• In rare cases, sometimes after a cluster unit has been replaced it is possible that a cluster will not form because the disk partition sizes of the cluster units are different. You can use the following command to check the disk storage checksum of each cluster unit. If the checksums are different then contact Fortinet support for help in setting up compatible storage partitions.
diagnose sys ha showcsum 1 system | grep storage
  • To control which cluster unit becomes the primary unit, you can change the device priority and enable override. See Controlling primary unit selection using device priority and override.
  • Changes made to a cluster can be lost if override is enabled. See Configuration changes can be lost if override is enabled.
  • When override is enabled, after a failover traffic may be disrupted if the primary unit rejoins the cluster before the session tables are synchronized or for other reasons such as if the primary unit is configured for DHCP or PPPoE. See Delaying how quickly the primary unit rejoins the cluster when override is enabled.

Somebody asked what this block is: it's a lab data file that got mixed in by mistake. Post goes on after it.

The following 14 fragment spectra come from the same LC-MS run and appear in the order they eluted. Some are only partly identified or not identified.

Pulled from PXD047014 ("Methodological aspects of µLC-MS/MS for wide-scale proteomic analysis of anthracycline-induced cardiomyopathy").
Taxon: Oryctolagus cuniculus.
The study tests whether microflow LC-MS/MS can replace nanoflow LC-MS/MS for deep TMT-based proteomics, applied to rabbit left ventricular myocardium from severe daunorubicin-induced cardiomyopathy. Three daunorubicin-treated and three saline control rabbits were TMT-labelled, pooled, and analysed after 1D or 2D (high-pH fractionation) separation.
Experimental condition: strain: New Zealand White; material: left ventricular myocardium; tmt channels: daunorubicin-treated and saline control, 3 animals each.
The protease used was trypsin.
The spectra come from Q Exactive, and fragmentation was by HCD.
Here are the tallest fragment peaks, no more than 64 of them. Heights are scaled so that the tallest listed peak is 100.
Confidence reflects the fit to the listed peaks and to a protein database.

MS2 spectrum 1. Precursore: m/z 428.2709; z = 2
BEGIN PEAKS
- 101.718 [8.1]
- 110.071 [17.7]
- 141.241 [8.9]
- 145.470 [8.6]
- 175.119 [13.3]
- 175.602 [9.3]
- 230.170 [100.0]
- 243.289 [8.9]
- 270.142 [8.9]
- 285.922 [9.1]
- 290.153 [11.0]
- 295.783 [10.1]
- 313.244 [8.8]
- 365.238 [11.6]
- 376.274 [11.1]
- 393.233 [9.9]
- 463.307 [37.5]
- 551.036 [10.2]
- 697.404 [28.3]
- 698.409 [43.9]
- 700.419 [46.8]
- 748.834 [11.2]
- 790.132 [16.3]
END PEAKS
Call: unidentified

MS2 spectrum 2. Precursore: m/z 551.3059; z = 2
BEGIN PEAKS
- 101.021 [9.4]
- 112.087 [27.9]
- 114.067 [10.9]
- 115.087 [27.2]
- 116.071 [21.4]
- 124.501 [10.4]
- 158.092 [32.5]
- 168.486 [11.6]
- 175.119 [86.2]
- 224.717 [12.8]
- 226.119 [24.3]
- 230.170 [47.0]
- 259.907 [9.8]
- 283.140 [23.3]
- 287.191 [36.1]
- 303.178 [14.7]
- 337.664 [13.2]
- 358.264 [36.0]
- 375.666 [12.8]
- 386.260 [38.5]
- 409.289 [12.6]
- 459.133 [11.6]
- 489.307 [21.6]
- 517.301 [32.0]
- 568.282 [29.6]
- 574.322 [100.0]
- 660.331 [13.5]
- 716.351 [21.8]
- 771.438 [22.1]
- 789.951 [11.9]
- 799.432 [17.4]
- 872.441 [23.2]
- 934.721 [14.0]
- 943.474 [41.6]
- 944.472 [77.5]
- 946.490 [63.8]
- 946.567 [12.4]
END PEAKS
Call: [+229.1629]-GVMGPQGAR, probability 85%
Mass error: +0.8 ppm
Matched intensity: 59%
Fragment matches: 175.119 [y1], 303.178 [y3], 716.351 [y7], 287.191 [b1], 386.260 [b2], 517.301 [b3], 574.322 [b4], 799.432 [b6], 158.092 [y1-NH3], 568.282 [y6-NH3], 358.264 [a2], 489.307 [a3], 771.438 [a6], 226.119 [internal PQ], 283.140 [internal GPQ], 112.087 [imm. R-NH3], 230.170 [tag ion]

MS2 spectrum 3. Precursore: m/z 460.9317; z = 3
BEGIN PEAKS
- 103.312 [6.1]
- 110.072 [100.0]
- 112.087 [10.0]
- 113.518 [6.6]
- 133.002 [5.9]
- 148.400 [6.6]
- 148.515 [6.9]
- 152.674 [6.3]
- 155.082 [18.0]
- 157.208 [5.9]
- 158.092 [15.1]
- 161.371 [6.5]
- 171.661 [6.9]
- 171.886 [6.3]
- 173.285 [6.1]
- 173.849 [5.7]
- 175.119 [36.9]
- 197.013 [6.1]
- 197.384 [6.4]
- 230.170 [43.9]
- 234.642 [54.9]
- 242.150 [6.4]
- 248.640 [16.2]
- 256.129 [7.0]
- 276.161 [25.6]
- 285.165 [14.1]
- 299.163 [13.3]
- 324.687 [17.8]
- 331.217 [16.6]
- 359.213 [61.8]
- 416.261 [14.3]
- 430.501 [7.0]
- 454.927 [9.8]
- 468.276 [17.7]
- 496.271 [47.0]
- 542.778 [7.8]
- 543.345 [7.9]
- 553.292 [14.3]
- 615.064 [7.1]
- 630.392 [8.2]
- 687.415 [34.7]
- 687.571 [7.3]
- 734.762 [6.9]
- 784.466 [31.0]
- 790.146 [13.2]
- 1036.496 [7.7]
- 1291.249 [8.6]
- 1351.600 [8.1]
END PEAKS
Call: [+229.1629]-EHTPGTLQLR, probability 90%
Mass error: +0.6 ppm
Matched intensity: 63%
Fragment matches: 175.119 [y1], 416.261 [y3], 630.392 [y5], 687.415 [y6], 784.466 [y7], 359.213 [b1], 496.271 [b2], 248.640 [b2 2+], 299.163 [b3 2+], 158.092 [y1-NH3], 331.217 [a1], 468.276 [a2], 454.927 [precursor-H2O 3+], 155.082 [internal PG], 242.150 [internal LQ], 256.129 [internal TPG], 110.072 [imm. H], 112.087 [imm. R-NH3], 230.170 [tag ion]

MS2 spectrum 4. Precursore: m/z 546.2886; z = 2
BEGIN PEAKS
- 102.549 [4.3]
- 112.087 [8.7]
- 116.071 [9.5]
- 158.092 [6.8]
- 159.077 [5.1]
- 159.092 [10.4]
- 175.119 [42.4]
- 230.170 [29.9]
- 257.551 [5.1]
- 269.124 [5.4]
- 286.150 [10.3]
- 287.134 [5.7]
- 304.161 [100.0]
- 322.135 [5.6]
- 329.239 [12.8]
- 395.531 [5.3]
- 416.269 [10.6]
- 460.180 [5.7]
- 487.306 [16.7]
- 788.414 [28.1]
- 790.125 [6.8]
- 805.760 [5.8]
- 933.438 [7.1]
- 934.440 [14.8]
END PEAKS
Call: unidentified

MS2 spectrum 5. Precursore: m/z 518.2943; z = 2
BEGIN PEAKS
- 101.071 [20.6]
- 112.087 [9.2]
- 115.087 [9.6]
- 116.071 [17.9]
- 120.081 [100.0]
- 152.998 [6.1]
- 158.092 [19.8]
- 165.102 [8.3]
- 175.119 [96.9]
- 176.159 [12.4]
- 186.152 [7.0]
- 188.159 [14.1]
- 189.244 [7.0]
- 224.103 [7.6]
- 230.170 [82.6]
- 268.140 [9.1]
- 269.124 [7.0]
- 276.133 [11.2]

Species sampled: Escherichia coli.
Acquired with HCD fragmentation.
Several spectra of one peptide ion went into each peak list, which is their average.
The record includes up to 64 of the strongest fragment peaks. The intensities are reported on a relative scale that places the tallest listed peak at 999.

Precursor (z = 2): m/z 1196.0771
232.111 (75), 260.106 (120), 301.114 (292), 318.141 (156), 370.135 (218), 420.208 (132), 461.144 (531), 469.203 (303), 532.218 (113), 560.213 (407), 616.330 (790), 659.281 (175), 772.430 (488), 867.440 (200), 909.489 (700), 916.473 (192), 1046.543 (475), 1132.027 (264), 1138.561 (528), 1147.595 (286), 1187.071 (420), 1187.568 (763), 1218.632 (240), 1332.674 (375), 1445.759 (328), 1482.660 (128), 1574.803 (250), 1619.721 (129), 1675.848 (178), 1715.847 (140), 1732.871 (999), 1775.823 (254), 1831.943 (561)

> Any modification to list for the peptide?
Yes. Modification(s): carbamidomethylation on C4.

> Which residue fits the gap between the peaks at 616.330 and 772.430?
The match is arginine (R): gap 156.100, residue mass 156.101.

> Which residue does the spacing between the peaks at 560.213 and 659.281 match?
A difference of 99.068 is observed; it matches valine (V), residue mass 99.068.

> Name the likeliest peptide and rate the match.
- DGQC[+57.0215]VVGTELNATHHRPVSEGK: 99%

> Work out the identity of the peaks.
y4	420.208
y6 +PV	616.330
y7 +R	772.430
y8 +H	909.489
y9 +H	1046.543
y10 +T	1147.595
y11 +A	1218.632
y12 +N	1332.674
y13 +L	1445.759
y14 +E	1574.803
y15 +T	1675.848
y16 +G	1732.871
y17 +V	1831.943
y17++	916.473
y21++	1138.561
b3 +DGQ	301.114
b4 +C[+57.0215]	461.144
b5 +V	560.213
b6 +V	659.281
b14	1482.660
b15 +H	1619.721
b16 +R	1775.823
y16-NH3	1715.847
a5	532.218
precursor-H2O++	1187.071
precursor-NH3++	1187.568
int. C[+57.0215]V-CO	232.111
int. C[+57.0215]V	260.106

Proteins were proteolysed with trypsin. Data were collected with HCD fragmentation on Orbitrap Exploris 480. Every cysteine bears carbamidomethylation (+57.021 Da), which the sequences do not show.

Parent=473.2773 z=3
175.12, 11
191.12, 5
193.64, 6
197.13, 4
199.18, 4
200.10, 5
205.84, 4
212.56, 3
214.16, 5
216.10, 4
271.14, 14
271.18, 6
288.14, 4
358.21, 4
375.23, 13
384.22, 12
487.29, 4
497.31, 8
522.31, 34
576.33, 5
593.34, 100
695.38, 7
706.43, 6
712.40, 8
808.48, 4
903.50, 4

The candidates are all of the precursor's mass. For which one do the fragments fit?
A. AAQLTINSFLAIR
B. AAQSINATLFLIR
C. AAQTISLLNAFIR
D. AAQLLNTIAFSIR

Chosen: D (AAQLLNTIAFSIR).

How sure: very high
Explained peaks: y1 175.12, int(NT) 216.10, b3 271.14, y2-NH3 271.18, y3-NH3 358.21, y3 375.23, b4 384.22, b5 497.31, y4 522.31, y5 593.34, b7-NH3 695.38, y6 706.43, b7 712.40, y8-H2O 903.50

• In some cases, age differences among cluster units result in the wrong cluster unit becoming the primary unit. For example, if a cluster unit set to a high priority reboots, that unit will have a lower age than other cluster units. You can resolve this problem by resetting the age of one or more cluster units. See Primary unit selection and age. You can also adjust how sensitive the cluster is to age differences. This can be useful if large age differences cause problems. See Cluster age difference margin (grace period) and Changing the cluster age difference margin.
  • If one of the cluster units needs to be serviced or removed from the cluster for other reasons, you can do so without affecting the operation of the cluster. See Disconnecting a cluster unit from a cluster.